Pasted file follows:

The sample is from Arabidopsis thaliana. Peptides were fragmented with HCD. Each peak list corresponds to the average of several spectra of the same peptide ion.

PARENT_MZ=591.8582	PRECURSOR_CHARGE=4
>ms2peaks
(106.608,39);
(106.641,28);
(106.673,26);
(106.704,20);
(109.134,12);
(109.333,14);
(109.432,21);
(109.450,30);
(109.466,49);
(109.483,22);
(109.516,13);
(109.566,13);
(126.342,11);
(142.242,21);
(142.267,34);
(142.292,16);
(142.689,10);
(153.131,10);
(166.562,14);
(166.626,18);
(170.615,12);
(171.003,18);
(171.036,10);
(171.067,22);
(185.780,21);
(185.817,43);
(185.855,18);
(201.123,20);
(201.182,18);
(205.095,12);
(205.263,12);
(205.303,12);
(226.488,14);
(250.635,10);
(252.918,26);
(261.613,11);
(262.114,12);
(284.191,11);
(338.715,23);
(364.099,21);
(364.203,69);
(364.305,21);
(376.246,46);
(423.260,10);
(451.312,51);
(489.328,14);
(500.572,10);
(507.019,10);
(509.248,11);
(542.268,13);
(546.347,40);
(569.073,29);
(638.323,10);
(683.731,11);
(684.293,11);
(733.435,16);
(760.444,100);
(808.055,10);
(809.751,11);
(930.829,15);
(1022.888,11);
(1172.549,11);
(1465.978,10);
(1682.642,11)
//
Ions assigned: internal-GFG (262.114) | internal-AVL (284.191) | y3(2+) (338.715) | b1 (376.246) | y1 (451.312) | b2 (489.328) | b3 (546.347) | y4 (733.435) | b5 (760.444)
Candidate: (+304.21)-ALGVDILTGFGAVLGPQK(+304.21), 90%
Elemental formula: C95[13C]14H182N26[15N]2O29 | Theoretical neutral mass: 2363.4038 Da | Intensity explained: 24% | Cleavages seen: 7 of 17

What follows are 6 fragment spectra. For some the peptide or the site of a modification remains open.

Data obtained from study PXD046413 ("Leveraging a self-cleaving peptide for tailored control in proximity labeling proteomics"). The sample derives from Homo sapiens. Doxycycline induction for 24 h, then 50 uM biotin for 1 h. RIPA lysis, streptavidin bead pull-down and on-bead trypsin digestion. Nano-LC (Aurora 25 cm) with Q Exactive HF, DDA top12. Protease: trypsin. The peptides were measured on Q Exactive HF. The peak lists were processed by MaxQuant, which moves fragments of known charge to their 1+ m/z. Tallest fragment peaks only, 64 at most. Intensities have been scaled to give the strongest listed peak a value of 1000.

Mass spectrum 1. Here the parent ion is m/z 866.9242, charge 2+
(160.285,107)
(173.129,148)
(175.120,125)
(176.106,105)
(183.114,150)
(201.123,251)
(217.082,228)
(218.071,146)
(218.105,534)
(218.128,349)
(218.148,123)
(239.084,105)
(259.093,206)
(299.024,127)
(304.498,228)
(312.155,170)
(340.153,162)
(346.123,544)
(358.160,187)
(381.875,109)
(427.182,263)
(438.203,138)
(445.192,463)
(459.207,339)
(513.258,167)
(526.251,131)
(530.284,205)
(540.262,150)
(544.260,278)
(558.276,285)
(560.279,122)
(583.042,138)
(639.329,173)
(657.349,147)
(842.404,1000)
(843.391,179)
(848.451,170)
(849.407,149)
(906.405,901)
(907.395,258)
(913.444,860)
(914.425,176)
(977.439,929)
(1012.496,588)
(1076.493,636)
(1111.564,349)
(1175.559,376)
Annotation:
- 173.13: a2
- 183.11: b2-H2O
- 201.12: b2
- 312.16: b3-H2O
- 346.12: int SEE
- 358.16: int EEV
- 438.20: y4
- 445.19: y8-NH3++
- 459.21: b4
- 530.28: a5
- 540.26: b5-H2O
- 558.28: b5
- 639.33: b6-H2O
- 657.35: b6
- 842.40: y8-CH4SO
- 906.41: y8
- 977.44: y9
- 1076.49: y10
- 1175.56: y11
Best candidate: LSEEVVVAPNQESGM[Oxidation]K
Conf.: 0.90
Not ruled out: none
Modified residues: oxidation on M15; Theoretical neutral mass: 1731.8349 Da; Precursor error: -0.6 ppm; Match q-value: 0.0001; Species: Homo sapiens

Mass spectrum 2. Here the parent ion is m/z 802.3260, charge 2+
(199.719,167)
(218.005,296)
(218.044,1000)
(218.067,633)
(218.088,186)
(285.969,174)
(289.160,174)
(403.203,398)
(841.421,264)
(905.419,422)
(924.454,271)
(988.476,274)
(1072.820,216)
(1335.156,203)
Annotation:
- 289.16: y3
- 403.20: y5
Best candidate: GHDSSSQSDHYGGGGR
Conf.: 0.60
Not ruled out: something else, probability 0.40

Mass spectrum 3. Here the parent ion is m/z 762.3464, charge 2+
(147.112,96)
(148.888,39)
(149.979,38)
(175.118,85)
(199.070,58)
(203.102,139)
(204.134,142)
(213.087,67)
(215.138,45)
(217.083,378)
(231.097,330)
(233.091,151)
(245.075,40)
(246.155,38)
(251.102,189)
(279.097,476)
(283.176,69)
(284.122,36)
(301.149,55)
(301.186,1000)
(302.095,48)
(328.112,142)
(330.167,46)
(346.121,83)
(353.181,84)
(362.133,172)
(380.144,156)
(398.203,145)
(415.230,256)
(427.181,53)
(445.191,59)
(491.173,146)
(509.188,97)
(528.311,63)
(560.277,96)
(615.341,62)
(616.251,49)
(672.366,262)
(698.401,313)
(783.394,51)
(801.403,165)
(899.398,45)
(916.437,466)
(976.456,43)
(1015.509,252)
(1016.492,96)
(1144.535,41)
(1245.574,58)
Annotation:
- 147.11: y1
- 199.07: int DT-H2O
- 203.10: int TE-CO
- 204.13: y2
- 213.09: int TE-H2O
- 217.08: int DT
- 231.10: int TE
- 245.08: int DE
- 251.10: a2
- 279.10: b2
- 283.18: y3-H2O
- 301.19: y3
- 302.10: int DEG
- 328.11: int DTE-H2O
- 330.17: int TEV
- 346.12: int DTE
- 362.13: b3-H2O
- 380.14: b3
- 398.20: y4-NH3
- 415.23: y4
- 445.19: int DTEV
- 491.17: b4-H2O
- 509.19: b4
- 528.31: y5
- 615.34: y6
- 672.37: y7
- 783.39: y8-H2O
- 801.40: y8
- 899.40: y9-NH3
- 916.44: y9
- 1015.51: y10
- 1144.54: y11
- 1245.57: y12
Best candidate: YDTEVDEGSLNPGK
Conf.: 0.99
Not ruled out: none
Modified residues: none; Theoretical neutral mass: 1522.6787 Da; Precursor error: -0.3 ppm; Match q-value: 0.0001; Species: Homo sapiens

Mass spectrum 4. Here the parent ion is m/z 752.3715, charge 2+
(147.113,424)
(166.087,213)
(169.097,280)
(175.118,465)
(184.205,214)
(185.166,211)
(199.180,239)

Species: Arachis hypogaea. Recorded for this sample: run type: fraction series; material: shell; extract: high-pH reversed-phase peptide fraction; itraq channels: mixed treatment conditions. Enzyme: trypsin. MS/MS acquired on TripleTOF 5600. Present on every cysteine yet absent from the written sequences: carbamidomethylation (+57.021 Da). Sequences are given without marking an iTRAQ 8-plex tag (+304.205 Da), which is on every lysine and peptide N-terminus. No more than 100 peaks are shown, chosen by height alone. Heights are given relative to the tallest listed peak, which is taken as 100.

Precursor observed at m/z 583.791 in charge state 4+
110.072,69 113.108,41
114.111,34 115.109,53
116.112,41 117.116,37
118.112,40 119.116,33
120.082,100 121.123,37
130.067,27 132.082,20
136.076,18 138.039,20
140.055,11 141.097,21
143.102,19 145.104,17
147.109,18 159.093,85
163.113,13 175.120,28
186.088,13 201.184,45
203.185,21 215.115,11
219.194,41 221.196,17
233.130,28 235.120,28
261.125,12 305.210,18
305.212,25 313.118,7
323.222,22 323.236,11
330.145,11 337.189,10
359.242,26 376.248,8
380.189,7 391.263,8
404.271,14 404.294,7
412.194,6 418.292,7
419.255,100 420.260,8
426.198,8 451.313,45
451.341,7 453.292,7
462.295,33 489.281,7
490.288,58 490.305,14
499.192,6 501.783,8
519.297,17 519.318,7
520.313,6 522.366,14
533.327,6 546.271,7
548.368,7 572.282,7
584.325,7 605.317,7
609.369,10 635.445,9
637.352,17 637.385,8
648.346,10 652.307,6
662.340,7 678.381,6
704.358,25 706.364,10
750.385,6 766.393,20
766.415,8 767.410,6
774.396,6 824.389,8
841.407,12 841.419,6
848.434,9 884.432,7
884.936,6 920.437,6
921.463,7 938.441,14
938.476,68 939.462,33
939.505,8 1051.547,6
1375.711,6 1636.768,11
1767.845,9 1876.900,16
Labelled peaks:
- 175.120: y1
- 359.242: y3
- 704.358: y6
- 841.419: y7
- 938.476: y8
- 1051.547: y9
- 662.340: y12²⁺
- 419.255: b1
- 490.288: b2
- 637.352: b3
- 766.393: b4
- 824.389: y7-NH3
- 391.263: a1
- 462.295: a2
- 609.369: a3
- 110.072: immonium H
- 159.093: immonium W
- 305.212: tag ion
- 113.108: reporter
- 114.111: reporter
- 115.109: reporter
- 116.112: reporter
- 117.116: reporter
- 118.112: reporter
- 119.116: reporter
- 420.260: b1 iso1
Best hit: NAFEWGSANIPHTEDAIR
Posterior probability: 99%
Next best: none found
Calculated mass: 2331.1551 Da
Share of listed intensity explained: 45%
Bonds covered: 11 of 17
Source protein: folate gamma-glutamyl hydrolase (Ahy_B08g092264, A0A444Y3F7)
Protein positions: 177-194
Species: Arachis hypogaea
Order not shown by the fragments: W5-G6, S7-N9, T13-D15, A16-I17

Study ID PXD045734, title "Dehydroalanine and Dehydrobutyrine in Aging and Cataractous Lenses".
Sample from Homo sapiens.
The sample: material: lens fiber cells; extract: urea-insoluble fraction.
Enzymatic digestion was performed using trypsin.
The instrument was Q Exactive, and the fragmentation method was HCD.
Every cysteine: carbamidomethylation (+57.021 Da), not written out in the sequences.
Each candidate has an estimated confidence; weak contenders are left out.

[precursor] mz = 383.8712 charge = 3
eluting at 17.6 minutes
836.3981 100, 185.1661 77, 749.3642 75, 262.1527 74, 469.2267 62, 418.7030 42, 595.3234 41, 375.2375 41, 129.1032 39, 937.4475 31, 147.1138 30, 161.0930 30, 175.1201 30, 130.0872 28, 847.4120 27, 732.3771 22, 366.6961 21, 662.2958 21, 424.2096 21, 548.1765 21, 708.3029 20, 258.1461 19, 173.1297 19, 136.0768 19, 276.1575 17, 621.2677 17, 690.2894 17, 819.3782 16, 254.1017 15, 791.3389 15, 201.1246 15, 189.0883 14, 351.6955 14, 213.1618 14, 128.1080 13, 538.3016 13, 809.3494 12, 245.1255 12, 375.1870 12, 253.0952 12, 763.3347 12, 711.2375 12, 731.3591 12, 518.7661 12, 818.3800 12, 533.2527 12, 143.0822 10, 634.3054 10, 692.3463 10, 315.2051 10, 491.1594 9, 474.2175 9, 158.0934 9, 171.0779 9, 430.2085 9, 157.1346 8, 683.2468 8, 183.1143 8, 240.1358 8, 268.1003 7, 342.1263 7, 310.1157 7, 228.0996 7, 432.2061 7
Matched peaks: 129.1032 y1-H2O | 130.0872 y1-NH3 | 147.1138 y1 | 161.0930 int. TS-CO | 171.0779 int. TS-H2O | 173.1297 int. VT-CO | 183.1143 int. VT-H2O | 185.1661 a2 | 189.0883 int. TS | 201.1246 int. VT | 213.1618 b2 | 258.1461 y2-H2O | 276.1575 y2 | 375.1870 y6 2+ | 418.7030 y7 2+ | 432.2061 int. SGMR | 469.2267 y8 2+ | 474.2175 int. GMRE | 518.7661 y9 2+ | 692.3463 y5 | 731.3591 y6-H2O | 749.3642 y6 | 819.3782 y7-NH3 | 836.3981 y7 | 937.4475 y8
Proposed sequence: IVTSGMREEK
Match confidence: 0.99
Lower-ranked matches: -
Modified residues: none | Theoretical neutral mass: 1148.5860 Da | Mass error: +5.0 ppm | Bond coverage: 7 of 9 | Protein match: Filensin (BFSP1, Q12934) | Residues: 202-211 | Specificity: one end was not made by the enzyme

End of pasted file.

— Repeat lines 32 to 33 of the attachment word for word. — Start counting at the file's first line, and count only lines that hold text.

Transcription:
(201.182,18);
(205.095,12);